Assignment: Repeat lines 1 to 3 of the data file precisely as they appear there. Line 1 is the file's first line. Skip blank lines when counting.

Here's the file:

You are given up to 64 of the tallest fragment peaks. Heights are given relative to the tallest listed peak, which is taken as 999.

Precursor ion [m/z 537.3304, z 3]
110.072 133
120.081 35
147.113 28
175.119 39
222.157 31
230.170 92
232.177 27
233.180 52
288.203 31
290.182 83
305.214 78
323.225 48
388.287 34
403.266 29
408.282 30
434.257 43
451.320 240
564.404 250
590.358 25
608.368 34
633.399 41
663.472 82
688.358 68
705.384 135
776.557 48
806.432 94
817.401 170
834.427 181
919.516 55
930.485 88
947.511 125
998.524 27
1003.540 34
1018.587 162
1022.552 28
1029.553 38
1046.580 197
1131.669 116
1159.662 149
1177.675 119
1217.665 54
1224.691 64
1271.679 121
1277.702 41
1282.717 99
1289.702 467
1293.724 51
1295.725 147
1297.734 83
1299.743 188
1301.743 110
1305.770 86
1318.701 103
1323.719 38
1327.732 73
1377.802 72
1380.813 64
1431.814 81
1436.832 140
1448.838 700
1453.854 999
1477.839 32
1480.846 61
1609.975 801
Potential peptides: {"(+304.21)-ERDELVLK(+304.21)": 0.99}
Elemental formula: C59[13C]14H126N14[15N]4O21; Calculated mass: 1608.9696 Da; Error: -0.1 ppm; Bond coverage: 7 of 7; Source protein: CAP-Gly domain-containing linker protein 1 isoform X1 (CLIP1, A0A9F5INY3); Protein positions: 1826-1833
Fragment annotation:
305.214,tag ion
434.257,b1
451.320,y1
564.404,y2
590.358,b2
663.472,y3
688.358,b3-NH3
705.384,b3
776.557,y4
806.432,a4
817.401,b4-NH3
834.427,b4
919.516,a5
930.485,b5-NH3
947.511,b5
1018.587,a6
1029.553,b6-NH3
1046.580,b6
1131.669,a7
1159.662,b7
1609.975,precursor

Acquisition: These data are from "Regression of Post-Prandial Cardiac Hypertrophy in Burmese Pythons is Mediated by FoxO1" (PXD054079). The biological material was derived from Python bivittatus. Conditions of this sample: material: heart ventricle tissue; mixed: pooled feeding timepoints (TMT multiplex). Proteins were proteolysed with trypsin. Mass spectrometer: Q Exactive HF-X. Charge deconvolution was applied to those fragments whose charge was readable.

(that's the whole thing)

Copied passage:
You are given up to 64 of the tallest fragment peaks. Heights are given relative to the tallest listed peak, which is taken as 999.

Precursor ion [m/z 537.3304, z 3]
110.072 133